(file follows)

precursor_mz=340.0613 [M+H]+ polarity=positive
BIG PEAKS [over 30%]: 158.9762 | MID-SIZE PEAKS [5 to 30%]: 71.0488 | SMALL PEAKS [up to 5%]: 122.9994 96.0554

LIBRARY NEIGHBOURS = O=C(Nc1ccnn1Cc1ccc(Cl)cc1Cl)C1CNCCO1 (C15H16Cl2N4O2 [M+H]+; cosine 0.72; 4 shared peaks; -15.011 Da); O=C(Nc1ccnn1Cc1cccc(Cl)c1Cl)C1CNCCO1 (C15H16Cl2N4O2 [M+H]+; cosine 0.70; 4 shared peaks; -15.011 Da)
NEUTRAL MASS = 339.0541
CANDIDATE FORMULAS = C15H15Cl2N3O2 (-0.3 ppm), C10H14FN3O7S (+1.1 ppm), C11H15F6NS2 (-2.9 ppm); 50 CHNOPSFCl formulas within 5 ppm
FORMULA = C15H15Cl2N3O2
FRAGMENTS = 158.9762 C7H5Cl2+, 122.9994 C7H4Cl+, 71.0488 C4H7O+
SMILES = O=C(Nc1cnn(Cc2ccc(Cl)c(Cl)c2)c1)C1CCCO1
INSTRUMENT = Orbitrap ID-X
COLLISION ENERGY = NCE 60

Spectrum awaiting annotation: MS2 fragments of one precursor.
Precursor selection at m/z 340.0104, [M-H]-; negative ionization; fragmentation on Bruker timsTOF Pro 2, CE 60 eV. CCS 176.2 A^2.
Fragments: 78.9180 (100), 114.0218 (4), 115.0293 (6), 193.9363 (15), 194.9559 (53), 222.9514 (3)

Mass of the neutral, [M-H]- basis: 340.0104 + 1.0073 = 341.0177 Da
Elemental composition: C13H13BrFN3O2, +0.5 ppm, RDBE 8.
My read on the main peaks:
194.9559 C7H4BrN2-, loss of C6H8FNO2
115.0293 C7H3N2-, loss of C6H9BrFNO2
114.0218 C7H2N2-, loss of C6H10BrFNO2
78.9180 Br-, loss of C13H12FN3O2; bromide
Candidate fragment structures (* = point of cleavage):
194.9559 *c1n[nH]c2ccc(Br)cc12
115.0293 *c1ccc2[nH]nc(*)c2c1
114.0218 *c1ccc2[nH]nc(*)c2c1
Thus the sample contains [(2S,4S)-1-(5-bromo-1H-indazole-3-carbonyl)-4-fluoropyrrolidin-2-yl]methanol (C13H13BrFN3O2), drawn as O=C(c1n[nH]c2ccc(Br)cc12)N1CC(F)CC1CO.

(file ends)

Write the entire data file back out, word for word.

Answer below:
precursor_mz=340.0613 [M+H]+ polarity=positive
BIG PEAKS [over 30%]: 158.9762 | MID-SIZE PEAKS [5 to 30%]: 71.0488 | SMALL PEAKS [up to 5%]: 122.9994 96.0554

LIBRARY NEIGHBOURS = O=C(Nc1ccnn1Cc1ccc(Cl)cc1Cl)C1CNCCO1 (C15H16Cl2N4O2 [M+H]+; cosine 0.72; 4 shared peaks; -15.011 Da); O=C(Nc1ccnn1Cc1cccc(Cl)c1Cl)C1CNCCO1 (C15H16Cl2N4O2 [M+H]+; cosine 0.70; 4 shared peaks; -15.011 Da)
NEUTRAL MASS = 339.0541
CANDIDATE FORMULAS = C15H15Cl2N3O2 (-0.3 ppm), C10H14FN3O7S (+1.1 ppm), C11H15F6NS2 (-2.9 ppm); 50 CHNOPSFCl formulas within 5 ppm
FORMULA = C15H15Cl2N3O2
FRAGMENTS = 158.9762 C7H5Cl2+, 122.9994 C7H4Cl+, 71.0488 C4H7O+
SMILES = O=C(Nc1cnn(Cc2ccc(Cl)c(Cl)c2)c1)C1CCCO1
INSTRUMENT = Orbitrap ID-X
COLLISION ENERGY = NCE 60

Spectrum awaiting annotation: MS2 fragments of one precursor.
Precursor selection at m/z 340.0104, [M-H]-; negative ionization; fragmentation on Bruker timsTOF Pro 2, CE 60 eV. CCS 176.2 A^2.
Fragments: 78.9180 (100), 114.0218 (4), 115.0293 (6), 193.9363 (15), 194.9559 (53), 222.9514 (3)

Mass of the neutral, [M-H]- basis: 340.0104 + 1.0073 = 341.0177 Da
Elemental composition: C13H13BrFN3O2, +0.5 ppm, RDBE 8.
My read on the main peaks:
194.9559 C7H4BrN2-, loss of C6H8FNO2
115.0293 C7H3N2-, loss of C6H9BrFNO2
114.0218 C7H2N2-, loss of C6H10BrFNO2
78.9180 Br-, loss of C13H12FN3O2; bromide
Candidate fragment structures (* = point of cleavage):
194.9559 *c1n[nH]c2ccc(Br)cc12
115.0293 *c1ccc2[nH]nc(*)c2c1
114.0218 *c1ccc2[nH]nc(*)c2c1
Thus the sample contains [(2S,4S)-1-(5-bromo-1H-indazole-3-carbonyl)-4-fluoropyrrolidin-2-yl]methanol (C13H13BrFN3O2), drawn as O=C(c1n[nH]c2ccc(Br)cc12)N1CC(F)CC1CO.